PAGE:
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A Father's Quest

The case of Arianas Campos-Reese and his son Tyberius illustrates what's wrong with family court.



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Sacks believes that what Arianas really needed was a good attorney who could go in and kick some butt. "One of the things we want to do with Fathers & Families is set up a legal fund for fathers in situations like this," he said. "What we need are funds to help people like Arianas, but those funds just don't exist yet."

Russell agrees that such a need exists. "Eighty percent of litigants in California are self-represented," Russell said. "It's a huge crisis that people are having to conduct their own trials and become law students to seek justice. Many of those who can afford attorneys are preyed upon by the system. I speak with parents every day who have spent thousands, and hundreds of thousands, of dollars in court fighting for their child. And, for whatever reason, the parent that is more of a danger is the one that the child most often ends up with."

And so, Arianas once again represented himself on December 8 as he stood in front of Commissioner Hendrickson. The judge told him that threatening to bring charges against him had been a way to get his attention. She then reinstated her previous ruling, but granted Self custody of Tyberius five days per week. Arianas was assigned the other two days.

"It felt like they were punishing me for being a vigilante," Arianas said. "They told me that I couldn't use the shooting as a reason to keep my son. But it's the shooting that made me fear for my son's life. It was the shooting that they were still failing to investigate."

January 25, 2009

Richmond Detective Timothy Gray appeared in court and stated that despite several interviews with Self about the shooting, she had not been honest with him. In fact, she stated that she was unaware of any shooting or incident on May 13. But the police report stated that Dixon had confirmed his relationship with Self, which directly contradicted her statement. It was revealed that Dixon had recently been convicted of unrelated firearm and drug charges, and was serving time in jail.

Arianas was finally allowed to testify about the shooting in April 2009. He picked Dixon out of a police lineup, and statements were taken from Arianas' mother and a neighbor who had witnessed the shooting. Twelve months after the fact, Dixon was charged with and convicted of shooting at an inhabited dwelling — not attempted murder, not child endangerment. Self was never questioned or asked to testify about the investigation. Meanwhile, in August 2009, Dixon was released on time served.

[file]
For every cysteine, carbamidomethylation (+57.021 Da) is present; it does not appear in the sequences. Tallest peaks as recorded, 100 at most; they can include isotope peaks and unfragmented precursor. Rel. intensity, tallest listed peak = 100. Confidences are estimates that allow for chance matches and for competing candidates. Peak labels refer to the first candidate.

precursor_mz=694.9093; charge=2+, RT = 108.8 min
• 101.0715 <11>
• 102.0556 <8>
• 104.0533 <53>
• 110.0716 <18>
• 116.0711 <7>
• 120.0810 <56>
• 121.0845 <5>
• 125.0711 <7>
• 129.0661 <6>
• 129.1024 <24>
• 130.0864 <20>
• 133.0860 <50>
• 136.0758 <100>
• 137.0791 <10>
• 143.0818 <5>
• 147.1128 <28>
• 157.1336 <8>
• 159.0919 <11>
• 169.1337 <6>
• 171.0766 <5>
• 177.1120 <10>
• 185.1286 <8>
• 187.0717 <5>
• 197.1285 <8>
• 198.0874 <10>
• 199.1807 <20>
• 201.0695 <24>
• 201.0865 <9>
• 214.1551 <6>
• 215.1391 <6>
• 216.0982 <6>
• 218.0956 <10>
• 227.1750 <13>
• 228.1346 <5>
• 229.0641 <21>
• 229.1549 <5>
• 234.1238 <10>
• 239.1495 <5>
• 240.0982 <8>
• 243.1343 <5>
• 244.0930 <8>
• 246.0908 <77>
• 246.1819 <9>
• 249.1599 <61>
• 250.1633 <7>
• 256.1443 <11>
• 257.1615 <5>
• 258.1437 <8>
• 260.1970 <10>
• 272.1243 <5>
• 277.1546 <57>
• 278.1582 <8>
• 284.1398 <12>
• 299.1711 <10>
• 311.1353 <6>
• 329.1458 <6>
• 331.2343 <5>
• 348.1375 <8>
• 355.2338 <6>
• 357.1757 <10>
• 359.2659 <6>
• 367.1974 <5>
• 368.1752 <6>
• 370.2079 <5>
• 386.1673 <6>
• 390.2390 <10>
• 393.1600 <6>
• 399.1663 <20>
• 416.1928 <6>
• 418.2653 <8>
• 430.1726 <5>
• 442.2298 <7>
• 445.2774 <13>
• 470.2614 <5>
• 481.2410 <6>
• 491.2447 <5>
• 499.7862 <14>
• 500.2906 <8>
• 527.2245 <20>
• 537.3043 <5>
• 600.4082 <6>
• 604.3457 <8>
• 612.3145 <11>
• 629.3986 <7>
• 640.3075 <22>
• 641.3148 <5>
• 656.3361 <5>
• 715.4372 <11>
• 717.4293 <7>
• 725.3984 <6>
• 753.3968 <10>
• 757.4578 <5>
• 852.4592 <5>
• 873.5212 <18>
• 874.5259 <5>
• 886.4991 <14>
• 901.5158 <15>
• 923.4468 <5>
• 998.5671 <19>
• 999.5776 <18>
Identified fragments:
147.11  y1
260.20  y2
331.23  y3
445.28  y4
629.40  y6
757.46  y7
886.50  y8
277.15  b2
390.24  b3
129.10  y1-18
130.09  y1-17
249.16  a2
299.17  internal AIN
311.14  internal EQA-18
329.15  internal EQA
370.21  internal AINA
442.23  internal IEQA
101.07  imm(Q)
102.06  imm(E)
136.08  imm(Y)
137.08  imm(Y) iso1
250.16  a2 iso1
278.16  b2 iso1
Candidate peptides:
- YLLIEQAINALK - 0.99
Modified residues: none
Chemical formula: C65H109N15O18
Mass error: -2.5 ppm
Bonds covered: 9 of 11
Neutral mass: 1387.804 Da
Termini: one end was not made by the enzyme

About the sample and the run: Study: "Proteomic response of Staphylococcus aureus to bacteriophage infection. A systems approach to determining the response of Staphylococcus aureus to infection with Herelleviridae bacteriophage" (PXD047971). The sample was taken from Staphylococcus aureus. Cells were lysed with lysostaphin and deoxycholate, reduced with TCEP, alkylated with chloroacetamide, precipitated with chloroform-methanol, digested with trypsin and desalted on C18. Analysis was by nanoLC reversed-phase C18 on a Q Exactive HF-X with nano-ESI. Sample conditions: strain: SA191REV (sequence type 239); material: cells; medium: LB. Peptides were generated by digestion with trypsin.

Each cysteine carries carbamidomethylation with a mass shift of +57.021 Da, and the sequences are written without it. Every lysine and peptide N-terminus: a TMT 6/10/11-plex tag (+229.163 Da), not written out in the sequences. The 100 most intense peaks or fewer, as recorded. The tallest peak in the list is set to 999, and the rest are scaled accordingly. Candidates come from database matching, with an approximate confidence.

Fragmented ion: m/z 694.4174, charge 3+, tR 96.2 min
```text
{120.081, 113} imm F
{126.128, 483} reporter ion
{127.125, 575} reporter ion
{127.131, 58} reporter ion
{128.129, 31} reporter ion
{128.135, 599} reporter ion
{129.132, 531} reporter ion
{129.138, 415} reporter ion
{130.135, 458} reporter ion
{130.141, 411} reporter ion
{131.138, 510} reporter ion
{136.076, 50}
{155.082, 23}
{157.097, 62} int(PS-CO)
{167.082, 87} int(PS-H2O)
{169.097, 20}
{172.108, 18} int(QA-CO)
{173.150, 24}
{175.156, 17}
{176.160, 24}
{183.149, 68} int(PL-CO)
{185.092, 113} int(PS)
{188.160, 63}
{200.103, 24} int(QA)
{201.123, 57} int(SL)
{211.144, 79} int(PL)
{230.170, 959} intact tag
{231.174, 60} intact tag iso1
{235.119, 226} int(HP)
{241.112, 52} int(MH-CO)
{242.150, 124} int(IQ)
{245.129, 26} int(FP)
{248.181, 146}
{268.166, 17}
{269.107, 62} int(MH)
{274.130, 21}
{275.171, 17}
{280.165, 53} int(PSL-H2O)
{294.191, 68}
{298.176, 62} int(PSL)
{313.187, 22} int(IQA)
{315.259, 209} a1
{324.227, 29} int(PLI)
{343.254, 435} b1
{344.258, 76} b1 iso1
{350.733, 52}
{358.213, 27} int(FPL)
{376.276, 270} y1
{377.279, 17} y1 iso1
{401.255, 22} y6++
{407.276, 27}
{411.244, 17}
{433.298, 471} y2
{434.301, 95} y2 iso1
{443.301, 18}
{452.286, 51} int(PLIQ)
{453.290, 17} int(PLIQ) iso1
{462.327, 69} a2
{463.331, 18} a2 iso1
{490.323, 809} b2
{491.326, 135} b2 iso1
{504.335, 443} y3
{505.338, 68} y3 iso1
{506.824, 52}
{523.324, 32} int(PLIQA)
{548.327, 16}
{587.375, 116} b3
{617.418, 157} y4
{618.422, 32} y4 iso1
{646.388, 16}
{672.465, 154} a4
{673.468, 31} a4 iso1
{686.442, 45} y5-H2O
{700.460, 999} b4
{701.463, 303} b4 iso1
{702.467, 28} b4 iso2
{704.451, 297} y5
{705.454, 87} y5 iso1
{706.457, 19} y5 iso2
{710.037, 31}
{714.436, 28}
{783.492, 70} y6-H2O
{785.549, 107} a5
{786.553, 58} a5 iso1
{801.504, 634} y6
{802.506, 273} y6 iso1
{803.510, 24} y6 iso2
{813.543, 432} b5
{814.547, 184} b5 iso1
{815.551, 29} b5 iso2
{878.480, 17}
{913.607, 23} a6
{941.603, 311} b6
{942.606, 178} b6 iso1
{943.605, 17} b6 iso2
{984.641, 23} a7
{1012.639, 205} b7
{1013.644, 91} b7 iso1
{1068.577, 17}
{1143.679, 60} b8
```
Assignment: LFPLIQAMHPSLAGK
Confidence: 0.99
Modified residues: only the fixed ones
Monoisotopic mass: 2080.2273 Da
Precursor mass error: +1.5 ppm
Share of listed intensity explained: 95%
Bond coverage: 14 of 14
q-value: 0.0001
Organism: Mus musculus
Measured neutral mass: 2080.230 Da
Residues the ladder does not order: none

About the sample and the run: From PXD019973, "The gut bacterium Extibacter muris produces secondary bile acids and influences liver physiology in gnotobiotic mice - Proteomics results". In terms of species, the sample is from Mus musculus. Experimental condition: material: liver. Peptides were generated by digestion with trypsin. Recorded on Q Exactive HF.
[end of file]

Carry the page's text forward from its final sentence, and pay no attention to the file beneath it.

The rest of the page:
Dixon maintains that he has had no contact with Self, Arianas, or their son since that time. "Everything is over and done with between me and him," Dixon said. "I've stayed away from her and her kid since I got out of jail. Every time he says something about me, I've got my probation officer calling me and asking what's going on. There's nothing going on anymore, period."

As for Self, she has never made an effort to obtain full custody of Tyberius. During multiple requests for an interview for this story, she declined to discuss her custody case or arrest record. Her sole comment was "Fuck you and your newspaper. You, your newspaper, and my child's father can kiss my ass and go to hell!"

October 15, 2009

While looking for information to support his court case that fall, Arianas discovered in public records that Self had been picked up in Stanislaus County and cited for loitering with intent of prostitution on May 19, 2009. Her only other citation on record before that date was a ticket for driving with Tyberius unsecured in a car seat. But those points counted solely as circumstantial evidence until October, when Arianas found more evidence documenting the mother's history of prostitution: the October 10 arrest in Hayward for prostitution.

After Arianas' emergency motion for full custody was denied on October 15, a hearing date of November 24 was scheduled. He and Self were meant to attend a mediation session on the day of the hearing but, with no mediators available, the couple went straight into court.

A frustrated atmosphere pervaded Commissioner Hendrickson's courtroom as Arianas and Self waited to be heard. Arianas had Self's arrest record in hand, which documented the two prostitution-related charges. He had documentation of her lying in court. Her unemployment had stretched on over a year. She had a proven association with a known felon. Her address was unknown. Meanwhile, Arianas was ready to repeat that he had steady employment, a clean criminal record, and a stable home to provide for his son.

But after a cursory look at the paperwork, Commissioner Hendrickson told Arianas and Self that she sees mothers and fathers every day who do things that she doesn't think are morally right, but that alone wouldn't make her change their custody agreement. She informed Arianas that, if he didn't like her decision, he could leave.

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